St. Augustine Chocolate-Almond Twist

2 1/4 t. active dry yeast (1 envelope)
2 T. warm water
1/2 c. milk
3 T. unsalted butter
1/4 c. sugar
3/4 t. salt
1 egg
1/8 t. ground cinnamon
2 1/2 to 3 c. all-purpose flour

3 T. melted butter
3 1/2 oz. (half of a tube) almond paste
1 1/2 oz. bittersweet chocolate, finely chopped
2 T. sugar
Cinnamon to taste

Proof the yeast in the warm water.  While the yeast is proofing, scald the milk.  Remove the milk from the heat and add the butter.  When the butter is melted, add the sugar and salt.  Add the warm milk/sugar mixture to the proofed yeast and whisk to combine.  Whisk in the egg.  Add 1 c. of the flour along with the cinnamon and beat until smooth.  Gradually add enough of the remaining flour to form a soft dough. 

Turn the dough out onto a lightly floured surface and knead until smooth and elastic (5 to 10 minutes).  Place the dough in a buttered bowl.  Turn the dough to coat with butter and cover the bowl with plastic wrap.  Let the dough rise until doubled in bulk (about 1 ½ to 2 hours).  Deflate the dough, cover and refrigerate overnight. 

In the morning, deflate the dough again.  On a lightly floured surface, roll the dough out to a large thin rectangle (about 12-inches by 18-inches), making sure that the long side runs parallel to the edge of the work surface in front of you.  Brush the dough with 3 T. of melted butter, leaving a ½-inch strip of dough across the top bare.  Grate the almond paste evenly over the buttered dough.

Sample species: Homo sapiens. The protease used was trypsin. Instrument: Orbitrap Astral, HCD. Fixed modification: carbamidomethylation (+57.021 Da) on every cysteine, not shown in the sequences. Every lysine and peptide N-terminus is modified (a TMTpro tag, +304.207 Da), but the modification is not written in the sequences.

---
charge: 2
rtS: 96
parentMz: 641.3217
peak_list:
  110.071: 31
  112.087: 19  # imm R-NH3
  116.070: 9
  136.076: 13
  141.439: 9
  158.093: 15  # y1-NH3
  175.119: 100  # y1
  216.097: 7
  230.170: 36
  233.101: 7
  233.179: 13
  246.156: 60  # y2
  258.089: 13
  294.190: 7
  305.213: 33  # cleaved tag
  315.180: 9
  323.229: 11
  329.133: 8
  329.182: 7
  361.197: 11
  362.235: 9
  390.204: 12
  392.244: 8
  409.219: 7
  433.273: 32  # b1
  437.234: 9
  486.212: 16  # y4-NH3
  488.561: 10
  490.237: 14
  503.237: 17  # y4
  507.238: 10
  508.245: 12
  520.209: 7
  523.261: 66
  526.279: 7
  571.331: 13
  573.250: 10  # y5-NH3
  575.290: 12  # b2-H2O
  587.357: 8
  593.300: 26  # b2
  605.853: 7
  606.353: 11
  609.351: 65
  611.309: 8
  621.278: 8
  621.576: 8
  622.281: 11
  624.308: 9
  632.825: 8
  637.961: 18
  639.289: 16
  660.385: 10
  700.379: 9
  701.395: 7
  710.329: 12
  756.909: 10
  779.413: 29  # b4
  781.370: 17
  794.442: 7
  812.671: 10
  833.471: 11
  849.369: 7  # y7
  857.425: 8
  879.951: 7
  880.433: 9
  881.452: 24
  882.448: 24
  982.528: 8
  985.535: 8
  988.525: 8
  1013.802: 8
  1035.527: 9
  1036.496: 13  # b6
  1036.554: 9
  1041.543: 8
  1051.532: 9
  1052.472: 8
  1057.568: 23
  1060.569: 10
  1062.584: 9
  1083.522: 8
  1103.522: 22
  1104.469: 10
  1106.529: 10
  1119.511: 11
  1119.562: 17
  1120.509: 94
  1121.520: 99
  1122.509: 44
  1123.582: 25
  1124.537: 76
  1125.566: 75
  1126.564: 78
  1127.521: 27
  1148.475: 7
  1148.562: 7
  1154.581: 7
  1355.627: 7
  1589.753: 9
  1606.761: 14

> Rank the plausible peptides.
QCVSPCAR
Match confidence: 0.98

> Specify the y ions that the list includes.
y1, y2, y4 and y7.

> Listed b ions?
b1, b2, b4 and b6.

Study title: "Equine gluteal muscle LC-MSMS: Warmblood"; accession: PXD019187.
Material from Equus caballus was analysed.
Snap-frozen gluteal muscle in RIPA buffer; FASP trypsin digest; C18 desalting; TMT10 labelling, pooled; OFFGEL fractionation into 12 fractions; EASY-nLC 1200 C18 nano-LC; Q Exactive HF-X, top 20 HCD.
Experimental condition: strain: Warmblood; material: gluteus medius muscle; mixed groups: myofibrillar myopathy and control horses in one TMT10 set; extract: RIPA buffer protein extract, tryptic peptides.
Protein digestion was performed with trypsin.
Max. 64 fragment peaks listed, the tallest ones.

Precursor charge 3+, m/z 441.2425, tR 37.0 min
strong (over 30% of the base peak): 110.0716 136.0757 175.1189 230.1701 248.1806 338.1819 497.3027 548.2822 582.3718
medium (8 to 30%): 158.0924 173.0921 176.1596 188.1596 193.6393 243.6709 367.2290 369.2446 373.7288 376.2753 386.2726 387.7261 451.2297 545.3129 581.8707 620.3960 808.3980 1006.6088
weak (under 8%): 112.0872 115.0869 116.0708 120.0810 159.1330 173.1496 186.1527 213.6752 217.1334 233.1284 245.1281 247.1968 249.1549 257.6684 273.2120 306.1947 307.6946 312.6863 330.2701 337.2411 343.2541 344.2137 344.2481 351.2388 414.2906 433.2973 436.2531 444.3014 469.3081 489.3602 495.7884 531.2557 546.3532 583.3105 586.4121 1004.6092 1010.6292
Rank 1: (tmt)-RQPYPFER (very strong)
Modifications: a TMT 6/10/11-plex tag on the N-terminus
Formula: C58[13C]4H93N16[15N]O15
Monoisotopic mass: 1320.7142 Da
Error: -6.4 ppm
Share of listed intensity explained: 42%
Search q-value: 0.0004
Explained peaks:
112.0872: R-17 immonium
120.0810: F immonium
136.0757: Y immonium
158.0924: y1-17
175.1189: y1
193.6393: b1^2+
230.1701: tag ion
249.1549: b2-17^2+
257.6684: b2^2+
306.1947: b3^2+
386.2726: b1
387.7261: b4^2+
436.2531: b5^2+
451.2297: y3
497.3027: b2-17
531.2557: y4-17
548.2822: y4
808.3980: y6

Next, scatter the chocolate over the almond paste, followed by the sugar.  Sprinkle some cinnamon (sparingly) over all.  

Starting with the edge nearest you, roll the dough up jellyroll-style, tightly.  Pinch the final seam into the dough to seal.  Turn the roll so that the seam is on the bottom.  Place the roll on a parchment-lined baking sheet.  Using a large sharp knife, cut the roll in half lengthwise.  With the cut surfaces up, carefully twist the dough strands together (as if making a braid of two strands).  Pinch the ends to seal.  Cover loosely with plastic wrap and let rise in a warm place until doubled in bulk (about 45 minutes to an hour).

Bake the loaf in a 350° oven until puffed and golden brown—about 25 minutes (the internal temperature will be somewhere between 180° and 190°).  Remove from the oven and slide onto a wire rack.  

Let cool for a few minutes.  Drizzle with the powdered sugar icing.  Serves 8 to 10.

Powdered Sugar Icing:  Mix 2/3 c. powdered sugar with 1 T. milk.  Adjust the consistency as necessary with more powdered sugar or milk to form a thick glaze that drizzles slowly from a spoon.


Veronica said...

Hi Paige thank you very much for sharing this beautiful bread and showing how to achieve the lovely swirls. Awesome!

Paige said...

You're welcome Veronica...Enjoy!